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Jan 08 2016
by Anoushka Bhat

Skinny Shaming Isn't Worse Than Fat Shaming, But It Still Hurts

By Anoushka Bhat - Jan 08 2016

We grow up in a world where society dictates what is 'right' and 'wrong', including how we should or should not look. When I was growing up, I was considerably skinnier than all my peers and I never heard the end of it. I would be called all sorts of stupid things like a human toothpick, a twig, a stick, etc. People would constantly joke about how they were 'afraid' to hug me in case I broke. And ultimately, once puberty hit, as a skinny girl, it meant I had little to no breasts. This obviously meant another series of insults for looking like a boy and having no curves.

The worst part is, sometimes, people often assumed I was anorexic, and found it okay to label me as one. Associating skinniness to anorexia is actually quite harmful to any young girl or boy, given that anorexia is a very, very serious disorder and should not be thrown around lightly. In late 2015, a Victoria's Secret model, Bridget Malcolm spoke about something similar. She said:

"Can we STOP with the skinny shaming please? I am extremely fit and healthy and am not in the slightest way anorexic. I have worked hard to look like this and am proud of my body. I may not be the curviest but I am a woman who has every right to look the way I do. Maybe today, take a look inside yourself and wonder why you feel the need to shame strangers over the Internet about their bodies. Peace and love to you all — let's change the conversation."

It's true. It's time to end shaming someone for their body type, whether it's skinny OR fat. As individuals, we have the right to look however we choose. It's not that 'skinny shaming' is worse or that it doesn't receive enough attention in the media, but the truth is, it's time to stop assuming that one body type is better than the other, and stop making people feel bad about their body.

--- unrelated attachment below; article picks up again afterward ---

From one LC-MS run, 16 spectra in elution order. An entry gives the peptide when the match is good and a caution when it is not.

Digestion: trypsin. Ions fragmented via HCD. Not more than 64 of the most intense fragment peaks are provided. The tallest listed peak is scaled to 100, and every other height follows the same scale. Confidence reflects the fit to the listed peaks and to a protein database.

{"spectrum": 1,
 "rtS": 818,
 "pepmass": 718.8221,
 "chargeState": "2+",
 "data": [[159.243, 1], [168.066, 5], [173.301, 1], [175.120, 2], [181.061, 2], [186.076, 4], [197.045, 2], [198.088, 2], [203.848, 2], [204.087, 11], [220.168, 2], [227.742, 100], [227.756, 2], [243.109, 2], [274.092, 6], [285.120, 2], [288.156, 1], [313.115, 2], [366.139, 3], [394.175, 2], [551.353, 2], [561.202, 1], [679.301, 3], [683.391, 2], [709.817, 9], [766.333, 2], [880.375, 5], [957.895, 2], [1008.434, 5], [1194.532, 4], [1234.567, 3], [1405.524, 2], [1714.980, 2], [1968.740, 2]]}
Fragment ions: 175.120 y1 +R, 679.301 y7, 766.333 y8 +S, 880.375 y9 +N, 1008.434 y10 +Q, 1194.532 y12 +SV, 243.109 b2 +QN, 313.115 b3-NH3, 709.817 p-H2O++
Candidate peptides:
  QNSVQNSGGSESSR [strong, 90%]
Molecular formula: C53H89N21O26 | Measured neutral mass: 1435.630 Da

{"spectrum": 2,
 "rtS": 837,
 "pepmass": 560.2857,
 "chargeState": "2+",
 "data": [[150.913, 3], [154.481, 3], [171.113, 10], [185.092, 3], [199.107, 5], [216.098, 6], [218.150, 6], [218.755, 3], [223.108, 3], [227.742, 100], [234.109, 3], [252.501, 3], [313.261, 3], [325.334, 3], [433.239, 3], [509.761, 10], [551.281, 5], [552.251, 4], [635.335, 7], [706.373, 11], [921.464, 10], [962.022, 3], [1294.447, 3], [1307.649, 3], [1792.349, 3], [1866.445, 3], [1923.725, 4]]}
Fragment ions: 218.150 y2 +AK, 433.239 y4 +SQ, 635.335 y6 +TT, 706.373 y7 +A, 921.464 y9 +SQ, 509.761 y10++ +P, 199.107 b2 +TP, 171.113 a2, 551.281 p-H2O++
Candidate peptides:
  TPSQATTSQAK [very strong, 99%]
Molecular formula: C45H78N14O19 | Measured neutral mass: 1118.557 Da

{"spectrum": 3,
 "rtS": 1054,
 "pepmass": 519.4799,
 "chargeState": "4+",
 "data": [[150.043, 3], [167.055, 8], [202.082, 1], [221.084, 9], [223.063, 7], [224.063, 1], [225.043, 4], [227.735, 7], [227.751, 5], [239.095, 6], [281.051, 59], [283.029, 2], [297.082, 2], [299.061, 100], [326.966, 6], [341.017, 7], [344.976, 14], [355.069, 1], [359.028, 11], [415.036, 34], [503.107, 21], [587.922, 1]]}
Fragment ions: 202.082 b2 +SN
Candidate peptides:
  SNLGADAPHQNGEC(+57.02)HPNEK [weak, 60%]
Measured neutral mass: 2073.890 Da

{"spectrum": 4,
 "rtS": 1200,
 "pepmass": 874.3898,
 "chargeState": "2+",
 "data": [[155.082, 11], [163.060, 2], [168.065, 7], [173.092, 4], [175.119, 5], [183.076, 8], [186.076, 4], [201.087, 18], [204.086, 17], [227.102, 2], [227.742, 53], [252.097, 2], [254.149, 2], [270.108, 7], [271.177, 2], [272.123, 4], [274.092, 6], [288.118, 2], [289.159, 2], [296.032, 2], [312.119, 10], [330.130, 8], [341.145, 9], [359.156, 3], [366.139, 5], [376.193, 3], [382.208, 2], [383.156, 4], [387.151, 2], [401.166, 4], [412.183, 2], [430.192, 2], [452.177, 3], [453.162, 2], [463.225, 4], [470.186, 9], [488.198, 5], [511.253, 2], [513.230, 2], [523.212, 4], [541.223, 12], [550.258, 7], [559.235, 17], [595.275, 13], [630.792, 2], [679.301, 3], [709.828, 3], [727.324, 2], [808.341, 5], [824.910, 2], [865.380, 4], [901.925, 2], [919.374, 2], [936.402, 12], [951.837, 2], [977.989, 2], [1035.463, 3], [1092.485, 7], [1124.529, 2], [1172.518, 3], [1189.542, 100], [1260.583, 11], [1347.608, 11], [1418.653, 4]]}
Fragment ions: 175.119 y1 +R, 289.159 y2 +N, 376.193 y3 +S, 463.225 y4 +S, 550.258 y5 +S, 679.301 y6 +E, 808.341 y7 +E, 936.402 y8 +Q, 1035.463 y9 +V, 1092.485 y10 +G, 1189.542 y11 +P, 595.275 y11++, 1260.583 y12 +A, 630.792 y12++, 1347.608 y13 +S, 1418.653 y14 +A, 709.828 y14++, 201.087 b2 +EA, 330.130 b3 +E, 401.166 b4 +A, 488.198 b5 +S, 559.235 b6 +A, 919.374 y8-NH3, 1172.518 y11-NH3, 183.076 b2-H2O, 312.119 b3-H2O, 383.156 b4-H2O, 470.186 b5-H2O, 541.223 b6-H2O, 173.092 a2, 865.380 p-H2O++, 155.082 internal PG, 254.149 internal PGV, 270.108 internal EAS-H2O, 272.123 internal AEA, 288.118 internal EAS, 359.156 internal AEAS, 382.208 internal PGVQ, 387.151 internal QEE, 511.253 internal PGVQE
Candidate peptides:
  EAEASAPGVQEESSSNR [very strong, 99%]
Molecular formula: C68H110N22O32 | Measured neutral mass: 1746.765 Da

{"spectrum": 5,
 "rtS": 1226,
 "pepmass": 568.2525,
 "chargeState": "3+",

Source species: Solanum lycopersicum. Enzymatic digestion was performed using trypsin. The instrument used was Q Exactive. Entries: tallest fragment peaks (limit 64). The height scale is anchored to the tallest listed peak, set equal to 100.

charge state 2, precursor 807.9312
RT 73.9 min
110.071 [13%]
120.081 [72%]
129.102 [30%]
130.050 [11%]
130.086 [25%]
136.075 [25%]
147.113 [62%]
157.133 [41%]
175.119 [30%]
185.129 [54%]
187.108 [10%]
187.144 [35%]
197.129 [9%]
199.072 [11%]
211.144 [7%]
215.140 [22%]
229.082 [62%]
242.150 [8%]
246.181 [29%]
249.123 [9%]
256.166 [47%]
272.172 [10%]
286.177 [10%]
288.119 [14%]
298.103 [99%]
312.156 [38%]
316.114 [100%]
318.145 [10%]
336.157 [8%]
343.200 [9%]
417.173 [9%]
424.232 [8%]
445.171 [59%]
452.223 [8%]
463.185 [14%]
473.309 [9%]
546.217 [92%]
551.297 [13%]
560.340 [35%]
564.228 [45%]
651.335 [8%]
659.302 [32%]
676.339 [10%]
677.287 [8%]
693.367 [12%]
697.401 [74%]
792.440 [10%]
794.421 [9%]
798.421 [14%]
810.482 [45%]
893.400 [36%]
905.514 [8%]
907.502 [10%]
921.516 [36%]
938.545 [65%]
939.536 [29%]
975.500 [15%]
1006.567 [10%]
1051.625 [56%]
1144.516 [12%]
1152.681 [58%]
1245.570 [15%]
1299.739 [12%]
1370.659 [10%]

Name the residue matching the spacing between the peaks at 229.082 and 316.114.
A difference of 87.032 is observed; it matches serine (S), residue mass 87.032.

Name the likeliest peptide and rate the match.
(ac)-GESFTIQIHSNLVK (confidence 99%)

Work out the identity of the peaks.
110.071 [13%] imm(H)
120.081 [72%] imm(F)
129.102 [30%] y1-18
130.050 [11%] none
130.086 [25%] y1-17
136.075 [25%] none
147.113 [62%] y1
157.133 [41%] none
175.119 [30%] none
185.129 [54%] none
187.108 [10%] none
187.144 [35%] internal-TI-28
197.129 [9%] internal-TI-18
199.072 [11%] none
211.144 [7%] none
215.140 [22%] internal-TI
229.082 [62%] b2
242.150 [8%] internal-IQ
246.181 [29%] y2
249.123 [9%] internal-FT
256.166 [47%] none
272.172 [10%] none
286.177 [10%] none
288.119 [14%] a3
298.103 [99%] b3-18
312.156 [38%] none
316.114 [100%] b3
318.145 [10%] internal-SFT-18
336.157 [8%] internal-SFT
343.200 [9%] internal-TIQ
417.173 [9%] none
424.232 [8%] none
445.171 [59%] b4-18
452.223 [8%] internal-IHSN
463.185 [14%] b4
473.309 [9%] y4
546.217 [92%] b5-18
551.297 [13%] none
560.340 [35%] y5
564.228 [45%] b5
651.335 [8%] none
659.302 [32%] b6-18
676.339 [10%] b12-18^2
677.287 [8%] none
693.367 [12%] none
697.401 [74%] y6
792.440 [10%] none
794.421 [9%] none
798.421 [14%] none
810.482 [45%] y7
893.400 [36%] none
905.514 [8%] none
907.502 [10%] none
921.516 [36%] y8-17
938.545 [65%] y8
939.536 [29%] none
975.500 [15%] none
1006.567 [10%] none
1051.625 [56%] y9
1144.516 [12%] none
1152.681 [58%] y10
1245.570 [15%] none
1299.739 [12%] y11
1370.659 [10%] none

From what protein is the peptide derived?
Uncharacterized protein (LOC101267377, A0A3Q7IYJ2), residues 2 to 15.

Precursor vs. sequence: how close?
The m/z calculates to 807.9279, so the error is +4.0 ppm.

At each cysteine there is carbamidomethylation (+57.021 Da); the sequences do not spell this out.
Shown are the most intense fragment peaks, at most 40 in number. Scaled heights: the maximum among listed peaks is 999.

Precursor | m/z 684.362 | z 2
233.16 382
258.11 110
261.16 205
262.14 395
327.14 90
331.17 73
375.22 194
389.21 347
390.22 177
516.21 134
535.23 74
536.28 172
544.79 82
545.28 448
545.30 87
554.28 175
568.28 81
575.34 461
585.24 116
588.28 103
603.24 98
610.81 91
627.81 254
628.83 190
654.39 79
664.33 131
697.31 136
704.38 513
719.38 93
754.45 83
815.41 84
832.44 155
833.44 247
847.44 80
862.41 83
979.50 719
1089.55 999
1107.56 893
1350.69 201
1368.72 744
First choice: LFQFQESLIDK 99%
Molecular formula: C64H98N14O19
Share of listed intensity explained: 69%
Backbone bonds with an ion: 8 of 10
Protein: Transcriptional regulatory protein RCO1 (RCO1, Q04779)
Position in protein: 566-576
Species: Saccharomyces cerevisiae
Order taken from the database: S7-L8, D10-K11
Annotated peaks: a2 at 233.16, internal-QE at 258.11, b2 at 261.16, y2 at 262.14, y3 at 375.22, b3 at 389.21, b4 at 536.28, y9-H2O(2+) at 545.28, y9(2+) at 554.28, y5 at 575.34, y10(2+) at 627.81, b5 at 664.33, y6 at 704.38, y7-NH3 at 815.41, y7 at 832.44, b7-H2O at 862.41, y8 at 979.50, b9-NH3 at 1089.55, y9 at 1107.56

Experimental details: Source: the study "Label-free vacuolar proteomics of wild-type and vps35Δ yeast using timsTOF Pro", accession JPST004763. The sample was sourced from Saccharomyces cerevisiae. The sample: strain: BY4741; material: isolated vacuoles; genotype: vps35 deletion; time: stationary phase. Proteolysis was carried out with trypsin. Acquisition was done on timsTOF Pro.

I was never a big girl, so I can't pretend to know how it hurts to be at the brunt of fat jokes.  But speaking from the other side, it hurt to be at the receiving end of a tirade of thin jokes. To be constantly asked stupid things like whether I get enough food or if I've recently been ill, is also annoying and hurtful. To constantly hear that my body type sucks because I'm flat-chested or because I have no curves, and that a woman should have a little something on her is exhausting.

Shaming people for being fat is still a horrible thing to do, just as shaming people for being thin is. The problem lies not with people who are fat or thin, but with society who constructs ideals for what they think people should look like. Promoting certain types of body images while degrading others is harmful to children, teenagers and adults. Instead of countering fat shaming with "Real Women Have Curves" or telling bigger people to look like someone skinny, we should be promoting all body types that are healthy and happy. It's 2016, and it's about time that all body shaming stops.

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Anoushka Bhat - New York University

Anoushka Bhat is a sophomore at New York University, majoring in Economics. She is fluent in sarcasm and loves travel, books, music and coffee. She plans to capture her college adventures through articles and photography. Follow her Instagram @anoushkabhat!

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